President Obama ordered five first-line U.S. aircraft carriers into port together in a shocking breach of military protocol.
Collected via Facebook, March 2013
The above-displayed photograph of ships lined up at the piers of the Norfolk Naval Base was widely circulated online beginning in
Although the Norfolk photograph was circulated in March 2013 as something snapped “the other day,” it was actually taken in mid-December 2012, when many
Five aircraft carriers, four big-deck amphibious assault ships, a full cast of “small boy” surface warships, along with nuclear submarines and support ships, are crowding the [Norfolk] base, giving a comfortably snug feeling to the waterfront. Similar scenes — although not with the gathering of flattops seen here — are taking place at other fleet concentration areas like San Diego and Pearl Harbor.
The Navy makes a point of trying to gives its shipboard crews a chance to spend Christmas with their families, and for a few days the percentage of ships underway drops to the lowest point it will be all year. But many of these ships will be gone in two weeks as the pace of operations picks up again.
That grouping of ships at Norfolk did include five aircraft carriers (the USS Dwight D. Eisenhower, USS George H.W. Bush, USS Enterprise, USS Harry S. Truman, and USS Abraham Lincoln, but they were not all “first line” carriers, they were not diverted from the Middle East or ordered into port for “routine inspections,” nor was this the first time such a collection of carriers had taken place since World
DWIGHT D. EISENHOWER’s deployment to the Persian Gulf region was extended recently when her replacement, the Pacific carrier NIMITZ, needed to undergo emergency repairs. IKE is home for about two months to have her flight deck resurfaced, then will return to Central Command’s Fifth Fleet.
Sheds cover the ABRAHAM LINCOLN’s flight deck as she prepares to cross to Newport News early next year to begin a three-and-a-half-year refueling overhaul, the most comprehensive refit a carrier will undergo in its 50-year service life.
HARRY S. TRUMAN has completed most of her training and is expected to deploy to the Fifth Fleet region later this winter.
GEORGE H. W. BUSH completed a major overhaul in early December and is in the early stages of deployment work ups.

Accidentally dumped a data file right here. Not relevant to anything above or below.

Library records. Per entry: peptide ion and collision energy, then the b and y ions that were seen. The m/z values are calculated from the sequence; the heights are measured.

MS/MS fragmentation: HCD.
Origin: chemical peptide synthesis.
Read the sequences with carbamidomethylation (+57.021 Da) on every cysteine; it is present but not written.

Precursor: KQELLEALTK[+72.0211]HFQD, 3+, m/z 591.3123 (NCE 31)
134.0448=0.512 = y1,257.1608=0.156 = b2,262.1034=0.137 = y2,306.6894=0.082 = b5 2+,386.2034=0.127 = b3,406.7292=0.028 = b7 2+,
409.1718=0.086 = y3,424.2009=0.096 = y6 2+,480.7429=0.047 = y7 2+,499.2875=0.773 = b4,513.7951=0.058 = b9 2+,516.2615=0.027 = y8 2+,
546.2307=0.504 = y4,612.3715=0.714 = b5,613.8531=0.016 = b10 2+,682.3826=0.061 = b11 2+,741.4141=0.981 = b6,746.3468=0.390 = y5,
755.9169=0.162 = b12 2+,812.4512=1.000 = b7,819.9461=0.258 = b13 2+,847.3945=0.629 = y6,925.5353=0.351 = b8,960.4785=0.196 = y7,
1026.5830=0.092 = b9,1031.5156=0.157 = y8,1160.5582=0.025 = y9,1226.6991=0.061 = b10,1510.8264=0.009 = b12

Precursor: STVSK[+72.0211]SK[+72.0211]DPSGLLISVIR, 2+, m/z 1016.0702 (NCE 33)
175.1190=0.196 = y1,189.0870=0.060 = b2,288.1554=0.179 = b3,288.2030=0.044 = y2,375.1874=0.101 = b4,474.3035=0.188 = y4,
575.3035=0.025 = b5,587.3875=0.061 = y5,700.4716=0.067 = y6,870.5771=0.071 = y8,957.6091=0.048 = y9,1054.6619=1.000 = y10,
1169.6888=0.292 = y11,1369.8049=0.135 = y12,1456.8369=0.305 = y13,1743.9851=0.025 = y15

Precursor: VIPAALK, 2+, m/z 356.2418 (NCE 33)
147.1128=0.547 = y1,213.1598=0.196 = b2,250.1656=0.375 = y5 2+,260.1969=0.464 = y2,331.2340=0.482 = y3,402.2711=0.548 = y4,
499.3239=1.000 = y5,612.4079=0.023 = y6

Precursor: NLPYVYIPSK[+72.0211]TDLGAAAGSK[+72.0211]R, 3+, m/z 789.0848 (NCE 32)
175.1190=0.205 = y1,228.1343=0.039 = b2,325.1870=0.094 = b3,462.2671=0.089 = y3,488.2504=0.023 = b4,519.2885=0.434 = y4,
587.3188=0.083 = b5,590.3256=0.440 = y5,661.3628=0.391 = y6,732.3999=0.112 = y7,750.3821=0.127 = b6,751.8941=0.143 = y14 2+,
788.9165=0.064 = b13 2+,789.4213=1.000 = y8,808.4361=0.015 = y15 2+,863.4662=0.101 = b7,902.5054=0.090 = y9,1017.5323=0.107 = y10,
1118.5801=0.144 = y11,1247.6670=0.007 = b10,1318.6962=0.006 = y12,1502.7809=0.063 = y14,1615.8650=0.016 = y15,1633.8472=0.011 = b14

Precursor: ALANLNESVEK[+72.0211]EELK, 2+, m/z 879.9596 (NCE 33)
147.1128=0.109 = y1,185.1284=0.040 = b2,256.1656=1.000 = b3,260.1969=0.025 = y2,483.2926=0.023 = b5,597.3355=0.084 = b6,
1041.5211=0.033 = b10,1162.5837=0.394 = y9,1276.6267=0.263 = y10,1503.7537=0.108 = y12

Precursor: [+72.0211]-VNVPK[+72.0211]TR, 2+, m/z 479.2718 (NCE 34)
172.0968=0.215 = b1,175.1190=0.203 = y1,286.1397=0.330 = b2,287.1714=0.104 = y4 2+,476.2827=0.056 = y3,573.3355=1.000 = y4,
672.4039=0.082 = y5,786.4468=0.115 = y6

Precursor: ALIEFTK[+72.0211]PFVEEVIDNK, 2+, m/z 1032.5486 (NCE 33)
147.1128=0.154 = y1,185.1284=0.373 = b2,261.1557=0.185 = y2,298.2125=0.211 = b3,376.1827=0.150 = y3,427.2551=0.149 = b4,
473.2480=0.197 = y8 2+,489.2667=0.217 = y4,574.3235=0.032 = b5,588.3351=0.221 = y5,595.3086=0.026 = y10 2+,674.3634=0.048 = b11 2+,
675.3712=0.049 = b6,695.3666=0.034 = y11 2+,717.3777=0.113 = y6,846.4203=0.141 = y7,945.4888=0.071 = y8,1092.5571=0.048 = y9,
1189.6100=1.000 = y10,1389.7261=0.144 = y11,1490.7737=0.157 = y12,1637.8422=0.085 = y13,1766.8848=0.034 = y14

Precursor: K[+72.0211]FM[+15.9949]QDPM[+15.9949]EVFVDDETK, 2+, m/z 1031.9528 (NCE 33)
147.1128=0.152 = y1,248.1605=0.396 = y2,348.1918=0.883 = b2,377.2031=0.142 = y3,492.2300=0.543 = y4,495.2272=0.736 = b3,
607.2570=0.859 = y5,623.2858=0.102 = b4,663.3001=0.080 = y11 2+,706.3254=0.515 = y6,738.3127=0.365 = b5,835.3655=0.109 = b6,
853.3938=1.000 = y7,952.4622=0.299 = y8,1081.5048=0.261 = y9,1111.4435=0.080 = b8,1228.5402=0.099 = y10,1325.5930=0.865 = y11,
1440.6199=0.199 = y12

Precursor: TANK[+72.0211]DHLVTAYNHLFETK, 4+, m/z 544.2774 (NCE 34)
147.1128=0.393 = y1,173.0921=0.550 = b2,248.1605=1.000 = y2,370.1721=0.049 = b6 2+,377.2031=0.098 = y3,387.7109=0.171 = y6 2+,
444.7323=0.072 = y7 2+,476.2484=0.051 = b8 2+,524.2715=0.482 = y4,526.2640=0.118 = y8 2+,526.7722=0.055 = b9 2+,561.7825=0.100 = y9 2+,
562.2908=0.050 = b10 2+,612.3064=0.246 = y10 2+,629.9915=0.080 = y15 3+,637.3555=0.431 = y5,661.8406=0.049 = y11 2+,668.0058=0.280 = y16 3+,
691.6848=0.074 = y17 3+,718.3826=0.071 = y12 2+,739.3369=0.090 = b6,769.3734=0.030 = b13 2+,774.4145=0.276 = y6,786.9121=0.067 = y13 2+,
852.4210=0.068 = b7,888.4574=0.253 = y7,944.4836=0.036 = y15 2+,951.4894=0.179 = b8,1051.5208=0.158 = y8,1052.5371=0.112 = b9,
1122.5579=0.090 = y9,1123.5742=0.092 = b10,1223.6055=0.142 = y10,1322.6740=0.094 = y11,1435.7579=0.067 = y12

The USS Dwight D. Eisenhower had returned to Norfolk three months earlier than previously scheduled in order to resurface its flight deck prior to a planned redeployment; the USS Harry S. Truman had returned to Norfolk from its previous deployment in December 2010 and as of December 2012 was still awaiting redeployment orders; the USS George H.W. Bush had completed an overhaul and remained at Norfolk while conducting sea trials in preparation for an upcoming training cycle and deployment; and USS Abraham Lincoln remained at Norfolk while awaiting departure for a refueling complex overhaul at Newport News shipyard (which was delayed due to a lack of funding).
For the first time, all five Norfolk-based nuclear-powered aircraft carriers will be moored at their home port, and all of it in time for Independence Day.
For nearly a week beginning [2 July 1997], the flattops will be nextdoor neighbors along the piers at Norfolk Naval Base, Navy spokesman Mike Maus said.
“It just worked out that way,” Maus said. “There was no plan to say, ‘Let’s bring all the carriers in for the Fourth of July.’ Between scheduling for normal routine operations and shipyard stuff, that’s how it happened to fall into place.”
Usually only two or three of the carriers are in port together, with others out on exercises or deployments to the Mediterranean Sea, or at the shipyard for repairs, Maus said.
All five will remain at the base until [8 July], when the USS Theodore Roosevelt will head to Newport News Shipbuilding for an overhaul that is expected to take about a year.
Four carriers will be beside each other, with two each at Piers 11 and 12. The fifth will be at Pier 7, the other pier deep enough to accommodate an carrier.
The Navy doesn’t consider having all five in port at the same time to be a security risk, Maus said: “At this particular time, we don’t really have much of a threat from anybody.”